Tuesday 11 May 2021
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From Ondobe to Beijing

By Staff Reporter

The Patriot had the opportunity this week to speak with Comrade Ambassador Dr Elia George Kaiyamo, to pick his brain about all things China, elections and the general state of the land of the brave.
Born in the Ohangwena Region at Ondobe village on January 10th, 1951, Dr Kaiyamo is a patriot, passionate about his country
and hopeful for its future.
Kaiyamo was a teacher for many years and during 1988 and 1999 he left for Cape Town to pursue a bachelor’s degree. Returning after independence, until 1991, he was a principal at A Shipena High School in Windhoek where he was also an organiser for the Swapo party during that time.
During 1991, Dr Kaiyamo joined the Ministry of Foreign affairs and the second part of his journey with the Swapo party commenced.
“I am the (current) Ambassador not only to the Republic of China, but also to Mongolia, North Korea, Vietnam and Cambodia with offices in Beijing. Beijing is a big city with a lot of traffic, and you adapt to the differences that are in the city,”  Kaiyamo enthuses.
“I like China’s political development, because the Chinese are very clear on where they are coming from, they are very clear on where they are and where they are going to and everybody is pushing in the same direction.
What I have found very interesting is that everybody supports the government.
It does not matter whether you are in the Communist party or not, the President of the Republic of China is their President.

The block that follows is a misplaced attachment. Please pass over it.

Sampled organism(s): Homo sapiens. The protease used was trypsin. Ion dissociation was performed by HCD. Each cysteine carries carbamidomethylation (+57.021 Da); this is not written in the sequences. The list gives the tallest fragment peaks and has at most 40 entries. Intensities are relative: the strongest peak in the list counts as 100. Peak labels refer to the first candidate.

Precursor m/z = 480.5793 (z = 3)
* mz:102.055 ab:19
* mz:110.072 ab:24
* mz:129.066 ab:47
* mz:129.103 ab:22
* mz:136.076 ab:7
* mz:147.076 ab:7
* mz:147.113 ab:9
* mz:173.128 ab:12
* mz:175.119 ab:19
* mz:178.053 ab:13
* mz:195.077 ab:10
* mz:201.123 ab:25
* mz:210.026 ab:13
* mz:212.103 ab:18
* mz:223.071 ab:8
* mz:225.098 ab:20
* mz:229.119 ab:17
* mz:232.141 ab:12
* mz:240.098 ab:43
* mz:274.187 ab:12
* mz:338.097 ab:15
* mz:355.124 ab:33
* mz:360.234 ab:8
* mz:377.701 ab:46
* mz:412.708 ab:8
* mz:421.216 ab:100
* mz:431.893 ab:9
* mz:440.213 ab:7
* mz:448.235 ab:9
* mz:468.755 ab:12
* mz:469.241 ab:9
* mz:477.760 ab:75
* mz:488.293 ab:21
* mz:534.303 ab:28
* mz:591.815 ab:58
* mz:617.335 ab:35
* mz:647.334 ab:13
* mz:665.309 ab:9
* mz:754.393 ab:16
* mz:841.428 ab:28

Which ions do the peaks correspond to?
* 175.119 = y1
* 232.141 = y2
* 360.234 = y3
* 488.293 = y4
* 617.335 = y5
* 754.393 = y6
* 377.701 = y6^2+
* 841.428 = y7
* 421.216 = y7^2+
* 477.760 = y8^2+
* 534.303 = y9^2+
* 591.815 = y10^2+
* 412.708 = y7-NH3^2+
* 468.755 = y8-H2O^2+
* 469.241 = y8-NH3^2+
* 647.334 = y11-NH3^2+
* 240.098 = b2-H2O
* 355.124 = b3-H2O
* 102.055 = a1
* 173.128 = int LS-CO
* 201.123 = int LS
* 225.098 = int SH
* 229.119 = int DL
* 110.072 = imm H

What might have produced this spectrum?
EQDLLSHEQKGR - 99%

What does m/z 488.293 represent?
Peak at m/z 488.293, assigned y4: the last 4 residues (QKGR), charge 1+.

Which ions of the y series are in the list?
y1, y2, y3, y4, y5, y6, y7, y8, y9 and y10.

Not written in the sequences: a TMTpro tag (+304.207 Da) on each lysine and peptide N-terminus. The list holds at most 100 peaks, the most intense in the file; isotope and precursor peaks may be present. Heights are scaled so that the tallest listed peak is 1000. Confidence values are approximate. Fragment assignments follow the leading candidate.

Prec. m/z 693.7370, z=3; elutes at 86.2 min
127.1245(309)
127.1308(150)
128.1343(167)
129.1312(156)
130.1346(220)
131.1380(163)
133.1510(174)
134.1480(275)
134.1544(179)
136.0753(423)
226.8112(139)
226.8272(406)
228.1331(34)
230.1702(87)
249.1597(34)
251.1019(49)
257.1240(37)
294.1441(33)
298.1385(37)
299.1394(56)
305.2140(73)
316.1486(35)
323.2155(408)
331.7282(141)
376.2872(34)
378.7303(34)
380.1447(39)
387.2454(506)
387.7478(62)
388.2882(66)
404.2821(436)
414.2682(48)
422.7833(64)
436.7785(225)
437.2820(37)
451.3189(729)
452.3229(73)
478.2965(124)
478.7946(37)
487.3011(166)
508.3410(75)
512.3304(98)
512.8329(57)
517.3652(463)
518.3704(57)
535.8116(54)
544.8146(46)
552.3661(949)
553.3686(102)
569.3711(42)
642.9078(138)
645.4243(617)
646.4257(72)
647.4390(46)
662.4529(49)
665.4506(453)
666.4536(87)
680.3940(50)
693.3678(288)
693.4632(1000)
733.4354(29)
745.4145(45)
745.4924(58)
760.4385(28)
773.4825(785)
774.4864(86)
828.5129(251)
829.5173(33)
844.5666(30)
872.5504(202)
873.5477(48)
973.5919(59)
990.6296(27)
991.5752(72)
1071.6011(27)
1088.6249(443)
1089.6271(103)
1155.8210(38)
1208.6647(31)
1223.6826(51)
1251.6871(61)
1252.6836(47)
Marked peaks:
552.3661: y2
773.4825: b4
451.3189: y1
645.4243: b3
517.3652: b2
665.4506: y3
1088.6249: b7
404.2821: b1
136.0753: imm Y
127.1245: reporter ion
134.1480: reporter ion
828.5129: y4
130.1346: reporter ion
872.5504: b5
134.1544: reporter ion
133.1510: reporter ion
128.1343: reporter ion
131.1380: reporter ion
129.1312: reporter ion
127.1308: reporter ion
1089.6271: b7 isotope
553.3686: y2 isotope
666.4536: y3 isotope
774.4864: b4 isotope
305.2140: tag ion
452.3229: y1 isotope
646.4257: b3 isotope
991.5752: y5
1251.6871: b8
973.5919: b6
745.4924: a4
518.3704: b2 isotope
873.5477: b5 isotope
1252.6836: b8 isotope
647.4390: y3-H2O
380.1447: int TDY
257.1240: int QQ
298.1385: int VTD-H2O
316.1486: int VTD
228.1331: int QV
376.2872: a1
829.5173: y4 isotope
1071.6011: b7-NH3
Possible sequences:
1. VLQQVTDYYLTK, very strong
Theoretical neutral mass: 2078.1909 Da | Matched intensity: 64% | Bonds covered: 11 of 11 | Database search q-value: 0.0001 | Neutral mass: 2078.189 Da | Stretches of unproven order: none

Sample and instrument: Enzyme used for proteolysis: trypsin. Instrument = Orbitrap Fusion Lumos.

There is not this confusion (sic) of you have this president elected but you don’t want to believe in him. Even in the Chinese parliament, they have all representations; even the minorities are represented.”
Dr Kaiyamo extols the way the Chinese government rules its people and admires that the citizens of that country, including as far as religious entities are concerned, respect the laws of the country.
“They are not oppressed, what happens is that people must just respect the laws (sic), you cannot just put up churches; you must apply in terms of the law.
They can do what they want to do as long as they respect the views and the laws of the country. There is no misinterpretation of the laws of the country.
If the government says we have an allocation that looks after religious institutions, then they have to follow that.”
Dr Kaiyamo explains to The Patriot that membership into the Communist party in China is not just a matter of applying and becoming a member; there are steps to be followed and stages to pass through, before one qualifies to be a member.
“I have learned quite a lot there, because even people who are not members of the Communist party follow the rule of law and are loyal to the government.
In terms of governance we are all pushing in the same direction, but what I have seen is that the Chinese respect authority.
Because of their historical background, they have gone through all stages of cultural revolutions, reforms, poverty and they are at a level now where they can say ‘we are pushing in a better direction for all our people.”

Corruption in China
“In China corruption is not tolerated. Maybe what we need to do here, is that we need to strengthen our laws, at all levels.